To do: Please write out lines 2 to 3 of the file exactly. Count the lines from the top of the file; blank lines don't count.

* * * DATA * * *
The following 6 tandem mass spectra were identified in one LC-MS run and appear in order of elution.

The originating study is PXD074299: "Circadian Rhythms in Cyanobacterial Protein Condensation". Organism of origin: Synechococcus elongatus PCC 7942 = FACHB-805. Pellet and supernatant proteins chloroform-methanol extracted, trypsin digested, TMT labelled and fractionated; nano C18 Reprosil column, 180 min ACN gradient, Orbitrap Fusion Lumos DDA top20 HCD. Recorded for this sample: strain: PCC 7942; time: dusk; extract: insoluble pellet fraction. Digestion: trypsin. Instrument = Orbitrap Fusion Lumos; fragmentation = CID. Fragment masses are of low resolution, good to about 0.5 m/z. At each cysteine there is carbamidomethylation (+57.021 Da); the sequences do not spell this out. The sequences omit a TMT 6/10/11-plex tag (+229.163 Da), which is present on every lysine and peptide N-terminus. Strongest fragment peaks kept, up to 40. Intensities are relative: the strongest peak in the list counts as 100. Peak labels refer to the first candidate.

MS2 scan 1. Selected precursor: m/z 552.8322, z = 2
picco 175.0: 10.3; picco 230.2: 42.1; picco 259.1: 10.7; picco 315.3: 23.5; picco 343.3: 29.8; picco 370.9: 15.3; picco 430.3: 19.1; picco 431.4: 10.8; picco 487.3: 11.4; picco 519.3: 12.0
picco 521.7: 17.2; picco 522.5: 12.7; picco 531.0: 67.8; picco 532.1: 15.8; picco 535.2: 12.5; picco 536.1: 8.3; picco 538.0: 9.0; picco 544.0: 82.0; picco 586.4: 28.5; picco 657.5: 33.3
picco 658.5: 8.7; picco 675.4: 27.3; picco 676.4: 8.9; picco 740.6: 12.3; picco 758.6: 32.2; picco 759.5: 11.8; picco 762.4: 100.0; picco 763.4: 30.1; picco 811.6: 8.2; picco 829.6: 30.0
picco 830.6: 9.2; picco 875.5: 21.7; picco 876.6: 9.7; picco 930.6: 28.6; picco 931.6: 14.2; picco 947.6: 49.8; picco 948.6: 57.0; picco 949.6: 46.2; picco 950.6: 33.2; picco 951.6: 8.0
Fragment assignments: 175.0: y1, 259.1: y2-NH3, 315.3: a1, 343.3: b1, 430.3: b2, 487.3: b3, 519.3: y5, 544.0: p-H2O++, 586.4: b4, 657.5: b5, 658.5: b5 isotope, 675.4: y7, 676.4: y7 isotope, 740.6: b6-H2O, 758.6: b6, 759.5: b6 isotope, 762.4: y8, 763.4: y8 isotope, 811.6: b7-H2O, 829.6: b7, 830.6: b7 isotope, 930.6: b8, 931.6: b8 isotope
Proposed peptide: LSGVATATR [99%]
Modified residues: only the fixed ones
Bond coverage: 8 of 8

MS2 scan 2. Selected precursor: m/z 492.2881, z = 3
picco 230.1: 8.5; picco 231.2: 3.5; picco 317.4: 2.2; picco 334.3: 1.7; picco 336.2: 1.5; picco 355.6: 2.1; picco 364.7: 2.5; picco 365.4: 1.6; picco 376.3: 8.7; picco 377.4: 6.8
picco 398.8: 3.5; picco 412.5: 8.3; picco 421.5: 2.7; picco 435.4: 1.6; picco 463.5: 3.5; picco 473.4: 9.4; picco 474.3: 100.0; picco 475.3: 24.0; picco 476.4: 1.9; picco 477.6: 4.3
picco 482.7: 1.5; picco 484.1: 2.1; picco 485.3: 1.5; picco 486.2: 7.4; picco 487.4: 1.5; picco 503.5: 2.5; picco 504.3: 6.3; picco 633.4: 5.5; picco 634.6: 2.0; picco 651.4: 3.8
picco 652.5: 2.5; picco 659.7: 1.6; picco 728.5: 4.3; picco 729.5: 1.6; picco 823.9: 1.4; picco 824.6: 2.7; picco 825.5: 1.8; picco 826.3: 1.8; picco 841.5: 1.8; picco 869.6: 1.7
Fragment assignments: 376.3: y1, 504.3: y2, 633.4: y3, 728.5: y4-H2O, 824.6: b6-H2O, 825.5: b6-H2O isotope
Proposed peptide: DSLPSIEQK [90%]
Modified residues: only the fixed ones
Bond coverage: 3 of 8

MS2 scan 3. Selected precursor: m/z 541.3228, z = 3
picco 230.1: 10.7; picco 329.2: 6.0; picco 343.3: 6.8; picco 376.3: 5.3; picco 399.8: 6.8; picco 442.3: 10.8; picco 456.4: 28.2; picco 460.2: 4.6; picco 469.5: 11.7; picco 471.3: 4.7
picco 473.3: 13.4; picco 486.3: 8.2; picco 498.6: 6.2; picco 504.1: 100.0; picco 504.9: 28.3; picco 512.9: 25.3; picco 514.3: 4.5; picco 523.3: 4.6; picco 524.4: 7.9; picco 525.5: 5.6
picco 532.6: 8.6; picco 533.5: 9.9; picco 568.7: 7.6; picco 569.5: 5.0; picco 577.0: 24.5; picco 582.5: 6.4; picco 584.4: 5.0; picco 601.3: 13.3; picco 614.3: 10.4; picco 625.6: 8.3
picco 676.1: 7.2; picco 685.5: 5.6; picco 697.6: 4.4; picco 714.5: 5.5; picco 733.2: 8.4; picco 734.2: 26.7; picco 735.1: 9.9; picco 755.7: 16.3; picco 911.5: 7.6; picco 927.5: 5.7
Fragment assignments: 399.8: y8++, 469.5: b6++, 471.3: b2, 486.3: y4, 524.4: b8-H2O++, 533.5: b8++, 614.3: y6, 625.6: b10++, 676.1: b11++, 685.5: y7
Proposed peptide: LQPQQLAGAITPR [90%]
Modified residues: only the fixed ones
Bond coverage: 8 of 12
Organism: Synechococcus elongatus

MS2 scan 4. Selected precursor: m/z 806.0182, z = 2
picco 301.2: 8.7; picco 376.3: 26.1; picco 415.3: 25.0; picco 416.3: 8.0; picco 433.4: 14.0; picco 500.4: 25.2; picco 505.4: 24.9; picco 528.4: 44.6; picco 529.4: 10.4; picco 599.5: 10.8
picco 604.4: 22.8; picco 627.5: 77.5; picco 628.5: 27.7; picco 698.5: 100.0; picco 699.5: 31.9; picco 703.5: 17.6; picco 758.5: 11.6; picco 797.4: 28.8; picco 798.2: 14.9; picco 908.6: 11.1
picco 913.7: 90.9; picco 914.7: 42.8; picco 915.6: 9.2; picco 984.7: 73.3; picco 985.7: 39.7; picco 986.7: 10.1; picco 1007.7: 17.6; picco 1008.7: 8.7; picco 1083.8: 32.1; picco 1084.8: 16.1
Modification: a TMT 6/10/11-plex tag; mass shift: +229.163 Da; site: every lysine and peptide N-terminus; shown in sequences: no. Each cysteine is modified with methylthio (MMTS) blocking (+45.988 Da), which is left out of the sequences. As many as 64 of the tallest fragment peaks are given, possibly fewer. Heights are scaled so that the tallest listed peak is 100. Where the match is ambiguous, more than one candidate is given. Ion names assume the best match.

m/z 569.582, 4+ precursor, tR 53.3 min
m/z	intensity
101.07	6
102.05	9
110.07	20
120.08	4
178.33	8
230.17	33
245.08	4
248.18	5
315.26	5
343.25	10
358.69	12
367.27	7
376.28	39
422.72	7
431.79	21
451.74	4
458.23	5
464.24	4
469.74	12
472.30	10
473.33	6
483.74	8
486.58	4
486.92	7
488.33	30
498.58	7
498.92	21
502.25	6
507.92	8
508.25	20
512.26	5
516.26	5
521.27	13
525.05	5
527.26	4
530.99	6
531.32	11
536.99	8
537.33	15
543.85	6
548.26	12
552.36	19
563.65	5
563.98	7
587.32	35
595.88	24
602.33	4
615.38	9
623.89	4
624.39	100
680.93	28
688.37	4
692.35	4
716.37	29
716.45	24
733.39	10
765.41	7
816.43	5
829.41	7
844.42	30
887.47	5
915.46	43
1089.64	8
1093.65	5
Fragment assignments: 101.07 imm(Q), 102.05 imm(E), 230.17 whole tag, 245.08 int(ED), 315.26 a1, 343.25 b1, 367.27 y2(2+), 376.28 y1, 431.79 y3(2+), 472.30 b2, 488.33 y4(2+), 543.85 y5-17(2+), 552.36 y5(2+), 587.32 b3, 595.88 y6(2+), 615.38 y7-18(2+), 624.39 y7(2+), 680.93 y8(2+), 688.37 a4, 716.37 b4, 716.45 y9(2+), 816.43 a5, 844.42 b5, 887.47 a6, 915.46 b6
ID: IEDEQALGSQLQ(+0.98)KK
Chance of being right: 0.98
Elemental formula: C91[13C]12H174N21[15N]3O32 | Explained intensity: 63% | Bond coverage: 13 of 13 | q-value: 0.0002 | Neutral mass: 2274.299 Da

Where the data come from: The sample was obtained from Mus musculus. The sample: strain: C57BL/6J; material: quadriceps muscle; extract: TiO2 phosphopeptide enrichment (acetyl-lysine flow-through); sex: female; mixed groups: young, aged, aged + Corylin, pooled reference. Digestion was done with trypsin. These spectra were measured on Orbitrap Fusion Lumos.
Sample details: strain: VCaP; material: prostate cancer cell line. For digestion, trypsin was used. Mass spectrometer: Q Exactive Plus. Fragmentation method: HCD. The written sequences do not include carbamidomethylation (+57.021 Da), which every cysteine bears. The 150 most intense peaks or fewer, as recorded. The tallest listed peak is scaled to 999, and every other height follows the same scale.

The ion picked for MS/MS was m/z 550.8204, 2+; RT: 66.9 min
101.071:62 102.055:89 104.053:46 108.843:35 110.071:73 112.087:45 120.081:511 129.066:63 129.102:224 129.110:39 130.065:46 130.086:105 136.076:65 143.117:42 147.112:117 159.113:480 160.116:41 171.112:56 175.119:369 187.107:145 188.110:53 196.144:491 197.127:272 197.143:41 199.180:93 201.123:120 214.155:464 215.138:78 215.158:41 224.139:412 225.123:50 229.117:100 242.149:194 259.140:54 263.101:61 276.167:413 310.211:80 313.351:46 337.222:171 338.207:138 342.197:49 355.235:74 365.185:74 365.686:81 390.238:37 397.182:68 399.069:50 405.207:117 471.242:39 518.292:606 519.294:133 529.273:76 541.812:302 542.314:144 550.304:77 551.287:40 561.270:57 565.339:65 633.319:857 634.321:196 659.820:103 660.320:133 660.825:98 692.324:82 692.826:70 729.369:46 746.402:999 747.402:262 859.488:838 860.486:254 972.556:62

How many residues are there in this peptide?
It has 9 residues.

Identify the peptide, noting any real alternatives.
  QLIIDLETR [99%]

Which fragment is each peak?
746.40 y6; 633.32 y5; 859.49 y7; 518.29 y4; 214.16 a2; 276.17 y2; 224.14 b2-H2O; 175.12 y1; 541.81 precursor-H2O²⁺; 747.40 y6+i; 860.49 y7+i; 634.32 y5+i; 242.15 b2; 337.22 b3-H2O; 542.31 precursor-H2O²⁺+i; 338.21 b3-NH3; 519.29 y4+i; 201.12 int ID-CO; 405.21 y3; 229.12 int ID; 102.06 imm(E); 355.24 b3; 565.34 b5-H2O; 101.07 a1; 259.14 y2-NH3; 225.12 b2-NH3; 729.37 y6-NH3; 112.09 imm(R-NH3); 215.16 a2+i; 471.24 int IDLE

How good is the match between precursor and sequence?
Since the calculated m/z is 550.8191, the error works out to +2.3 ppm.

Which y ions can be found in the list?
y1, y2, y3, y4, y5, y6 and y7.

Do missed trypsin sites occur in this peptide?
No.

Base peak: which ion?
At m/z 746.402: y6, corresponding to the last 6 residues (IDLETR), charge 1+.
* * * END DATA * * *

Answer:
The originating study is PXD074299: "Circadian Rhythms in Cyanobacterial Protein Condensation". Organism of origin: Synechococcus elongatus PCC 7942 = FACHB-805. Pellet and supernatant proteins chloroform-methanol extracted, trypsin digested, TMT labelled and fractionated; nano C18 Reprosil column, 180 min ACN gradient, Orbitrap Fusion Lumos DDA top20 HCD. Recorded for this sample: strain: PCC 7942; time: dusk; extract: insoluble pellet fraction. Digestion: trypsin. Instrument = Orbitrap Fusion Lumos; fragmentation = CID. Fragment masses are of low resolution, good to about 0.5 m/z. At each cysteine there is carbamidomethylation (+57.021 Da); the sequences do not spell this out. The sequences omit a TMT 6/10/11-plex tag (+229.163 Da), which is present on every lysine and peptide N-terminus. Strongest fragment peaks kept, up to 40. Intensities are relative: the strongest peak in the list counts as 100. Peak labels refer to the first candidate.

MS2 scan 1. Selected precursor: m/z 552.8322, z = 2